post #13 of 22

Did you say new SKI BUYER'S GUIDE?
post #14 of 22
Originally posted by epic:

Did you say new SKI BUYER'S GUIDE?
I just got mine yesterday.
post #15 of 22
Yup. The SKI Buyers Guide and fist issue for the season of SKIING are both out (the SKIING buyers guide comes out next month but this issue has some stuff on clothes).

Plenty of eye candy for skiers. This year's Guide is visually better than last seasons.

P.S. Apologies to Stockli v Volkl thread participants for sort of hijacking things with this comment and my previous post on Fischer sidewall construction. I will post a Buyers Guide anouncement in the General Ski Discussion forum.
post #16 of 22
Lostboy you are correct. I believe it is just those three, however I'll check.

I want to add two things. As stated previously about a dozen folks are getting "race stock" skis from Fischer. They are hand made. Last years design becomes this years ski and is then put into production.

A source I trust highly at Fischer has gone so far as to say the production skis are a little more reliable in terms of quality control than the hand made skis.

I get a kick out of local racers who claim to be on "race stock".

On occasion we'll see a few pairs of "white top" skis with no graphics. This is the closest to race stock seen around here.

I've never been a fan of Volkl skis, however, Elan makes a great product! I really think I've simply never been on a Volkl with a shape or tune that suited me. Let's face it a great many companies make a good ski.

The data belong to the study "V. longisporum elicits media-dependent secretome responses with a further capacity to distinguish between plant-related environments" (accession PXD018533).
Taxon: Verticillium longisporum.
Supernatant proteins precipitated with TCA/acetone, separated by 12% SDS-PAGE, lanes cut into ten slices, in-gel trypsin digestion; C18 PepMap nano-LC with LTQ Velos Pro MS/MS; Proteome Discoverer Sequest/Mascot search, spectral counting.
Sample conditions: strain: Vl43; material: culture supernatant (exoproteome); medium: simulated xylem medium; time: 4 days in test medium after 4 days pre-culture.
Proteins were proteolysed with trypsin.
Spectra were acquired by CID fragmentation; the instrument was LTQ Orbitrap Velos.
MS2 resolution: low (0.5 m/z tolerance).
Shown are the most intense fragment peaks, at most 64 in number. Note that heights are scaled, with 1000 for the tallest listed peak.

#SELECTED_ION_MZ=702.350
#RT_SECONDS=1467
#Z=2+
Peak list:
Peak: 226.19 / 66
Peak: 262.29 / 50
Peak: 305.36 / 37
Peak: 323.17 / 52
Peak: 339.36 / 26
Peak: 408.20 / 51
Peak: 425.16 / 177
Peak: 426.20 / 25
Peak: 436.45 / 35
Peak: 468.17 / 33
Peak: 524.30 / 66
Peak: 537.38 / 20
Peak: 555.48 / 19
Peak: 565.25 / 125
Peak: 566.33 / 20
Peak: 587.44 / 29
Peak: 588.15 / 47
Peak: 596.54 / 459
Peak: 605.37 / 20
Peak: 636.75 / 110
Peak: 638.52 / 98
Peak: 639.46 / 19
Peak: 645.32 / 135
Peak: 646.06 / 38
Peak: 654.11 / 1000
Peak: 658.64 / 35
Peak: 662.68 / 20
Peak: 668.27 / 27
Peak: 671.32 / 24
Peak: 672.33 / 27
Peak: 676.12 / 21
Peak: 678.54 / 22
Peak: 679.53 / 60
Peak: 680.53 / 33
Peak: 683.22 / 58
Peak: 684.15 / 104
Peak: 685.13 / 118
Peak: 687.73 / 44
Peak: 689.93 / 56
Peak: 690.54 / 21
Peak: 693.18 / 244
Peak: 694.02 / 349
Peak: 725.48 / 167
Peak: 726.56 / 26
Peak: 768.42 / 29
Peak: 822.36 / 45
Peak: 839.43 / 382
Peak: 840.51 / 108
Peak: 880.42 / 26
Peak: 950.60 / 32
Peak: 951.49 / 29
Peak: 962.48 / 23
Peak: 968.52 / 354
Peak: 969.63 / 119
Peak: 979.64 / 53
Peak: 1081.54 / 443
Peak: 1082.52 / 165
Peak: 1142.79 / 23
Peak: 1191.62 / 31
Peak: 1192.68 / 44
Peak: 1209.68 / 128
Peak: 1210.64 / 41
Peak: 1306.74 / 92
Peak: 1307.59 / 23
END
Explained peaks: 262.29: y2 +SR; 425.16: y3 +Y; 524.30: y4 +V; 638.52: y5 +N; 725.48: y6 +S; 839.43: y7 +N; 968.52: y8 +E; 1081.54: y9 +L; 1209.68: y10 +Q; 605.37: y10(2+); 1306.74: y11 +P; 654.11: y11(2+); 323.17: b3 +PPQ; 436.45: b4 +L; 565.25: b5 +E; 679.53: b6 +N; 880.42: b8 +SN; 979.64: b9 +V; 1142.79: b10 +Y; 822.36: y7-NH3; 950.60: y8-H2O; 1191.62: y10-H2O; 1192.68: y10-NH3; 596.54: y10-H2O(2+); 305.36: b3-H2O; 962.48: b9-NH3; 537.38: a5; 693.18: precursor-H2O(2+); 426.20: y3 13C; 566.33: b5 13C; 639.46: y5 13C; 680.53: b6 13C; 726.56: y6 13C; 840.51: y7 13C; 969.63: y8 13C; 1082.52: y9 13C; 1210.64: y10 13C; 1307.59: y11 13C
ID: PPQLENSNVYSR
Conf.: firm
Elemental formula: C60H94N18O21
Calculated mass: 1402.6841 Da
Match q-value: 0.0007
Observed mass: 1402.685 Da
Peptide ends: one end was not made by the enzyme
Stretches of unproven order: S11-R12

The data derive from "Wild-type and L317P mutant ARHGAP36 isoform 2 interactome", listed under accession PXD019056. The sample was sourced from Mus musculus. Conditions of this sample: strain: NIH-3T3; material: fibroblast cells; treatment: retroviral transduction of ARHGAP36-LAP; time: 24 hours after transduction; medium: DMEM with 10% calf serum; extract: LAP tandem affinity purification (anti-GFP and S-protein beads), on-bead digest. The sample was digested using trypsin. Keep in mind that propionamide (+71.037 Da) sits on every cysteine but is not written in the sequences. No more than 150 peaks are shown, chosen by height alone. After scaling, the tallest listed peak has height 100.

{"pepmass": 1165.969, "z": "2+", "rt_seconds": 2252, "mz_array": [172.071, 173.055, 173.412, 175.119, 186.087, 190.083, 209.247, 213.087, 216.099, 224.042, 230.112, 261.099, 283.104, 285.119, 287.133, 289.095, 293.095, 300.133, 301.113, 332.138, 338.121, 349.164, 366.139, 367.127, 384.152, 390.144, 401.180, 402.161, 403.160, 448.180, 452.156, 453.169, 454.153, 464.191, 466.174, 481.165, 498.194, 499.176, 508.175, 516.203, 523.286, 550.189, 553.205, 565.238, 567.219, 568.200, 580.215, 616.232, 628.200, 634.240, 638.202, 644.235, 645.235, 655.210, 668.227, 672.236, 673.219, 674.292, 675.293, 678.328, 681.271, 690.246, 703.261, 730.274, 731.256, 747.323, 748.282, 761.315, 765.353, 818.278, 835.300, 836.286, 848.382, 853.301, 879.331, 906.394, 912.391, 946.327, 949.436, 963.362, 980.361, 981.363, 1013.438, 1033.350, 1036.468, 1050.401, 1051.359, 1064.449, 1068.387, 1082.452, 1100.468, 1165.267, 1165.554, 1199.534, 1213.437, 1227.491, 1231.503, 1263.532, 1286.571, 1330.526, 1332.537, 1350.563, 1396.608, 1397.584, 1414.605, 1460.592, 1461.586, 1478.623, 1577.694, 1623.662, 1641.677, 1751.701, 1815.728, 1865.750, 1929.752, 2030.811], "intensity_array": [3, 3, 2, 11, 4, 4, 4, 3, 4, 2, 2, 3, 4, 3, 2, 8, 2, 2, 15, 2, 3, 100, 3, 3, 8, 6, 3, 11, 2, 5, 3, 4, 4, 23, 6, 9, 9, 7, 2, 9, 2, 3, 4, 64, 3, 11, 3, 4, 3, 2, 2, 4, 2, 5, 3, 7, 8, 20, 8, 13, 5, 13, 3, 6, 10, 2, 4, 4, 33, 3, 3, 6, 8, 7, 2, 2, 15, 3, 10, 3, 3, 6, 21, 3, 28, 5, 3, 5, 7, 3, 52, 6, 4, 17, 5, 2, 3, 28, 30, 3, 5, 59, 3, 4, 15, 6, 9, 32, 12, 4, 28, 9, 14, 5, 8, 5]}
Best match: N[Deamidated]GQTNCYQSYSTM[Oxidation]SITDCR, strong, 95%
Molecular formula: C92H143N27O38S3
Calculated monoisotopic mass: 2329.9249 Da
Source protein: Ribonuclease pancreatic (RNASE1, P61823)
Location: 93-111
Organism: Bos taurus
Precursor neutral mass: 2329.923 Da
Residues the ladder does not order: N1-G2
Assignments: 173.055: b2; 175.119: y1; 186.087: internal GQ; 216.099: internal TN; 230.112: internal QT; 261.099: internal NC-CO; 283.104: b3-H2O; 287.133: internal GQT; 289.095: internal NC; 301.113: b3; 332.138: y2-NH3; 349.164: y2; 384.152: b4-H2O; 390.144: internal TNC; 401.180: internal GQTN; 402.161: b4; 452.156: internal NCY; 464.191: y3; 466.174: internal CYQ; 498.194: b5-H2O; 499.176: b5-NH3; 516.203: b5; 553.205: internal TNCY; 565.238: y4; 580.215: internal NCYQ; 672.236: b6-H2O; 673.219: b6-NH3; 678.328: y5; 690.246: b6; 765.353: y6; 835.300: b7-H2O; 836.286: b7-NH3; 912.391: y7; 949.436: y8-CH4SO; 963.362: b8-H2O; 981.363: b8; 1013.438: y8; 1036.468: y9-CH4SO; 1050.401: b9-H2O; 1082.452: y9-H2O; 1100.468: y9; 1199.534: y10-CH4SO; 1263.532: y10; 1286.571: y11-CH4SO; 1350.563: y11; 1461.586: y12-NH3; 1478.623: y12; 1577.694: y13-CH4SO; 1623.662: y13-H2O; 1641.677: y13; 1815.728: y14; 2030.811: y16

[ August 08, 2003, 04:29 PM: Message edited by: Rusty Guy ]
post #17 of 22
Thread Starter 
Thanks for all the info everyone. As it turns out, Im able to swing a deal with someone I know who can get me a pair of brand new Stockli SL Race for $550. Ive heard mixed opinions on race stock skis, but to be honest Im on the fence about getting these. I would use these all over the mountain (which back east involves 90% groomed and a bunch of ice!). What is the biggest difference between race stock skis and the normal Laser SLs? Could I use the race skis for everyday skiing? Do they hold better or have more energy? It actually sounds kind of intriguing to ski on a pair of race stock skis. Im an expert skier by any measure and I know (99% sure at least) they wont be too much of a ski for me. Any thoughts on this? Thanks again folks.
post #18 of 22
The SL (Blue for 03/04), is the same ski ..... ain't no "race stock" unless you have a hook direct to Ambrosi Hoffman.

The SC will put you somewhere between the SL and the GS. In my opinion, the GS is a bit too much ski for mortals ....
post #19 of 22
Thread Starter 
Yuk- Last years ski big guy. Its the neon yellow race stock.
post #20 of 22
Last time I checked, the SC had even more sidecut than the SL! Yet it is said to be in between the SL and GS. How does that work?
post #21 of 22
Thanks, Vita-Man. Looks like they increased the sidecut a lot on the SL and reduced it a bit on the SC, so the SL now has quite a bit more than the SC. I'd sure like to try the SC, but realize the cheapest/only way for me to get a ride would be to buy a pair.
post #22 of 22
Im going to buy a pair of Stockli SL's this winter as well. What kind of bindings were you planning on using? Im not really sure which ones to use, or if the skis accept only one companies bindings. Does anyone know what would be best for Stocklis? Also, it seems alot of stocklis have VIST plates. Would it be worth the investment in getting one as well? Im looking to get basically THE best ski setup on the mountain. Thanks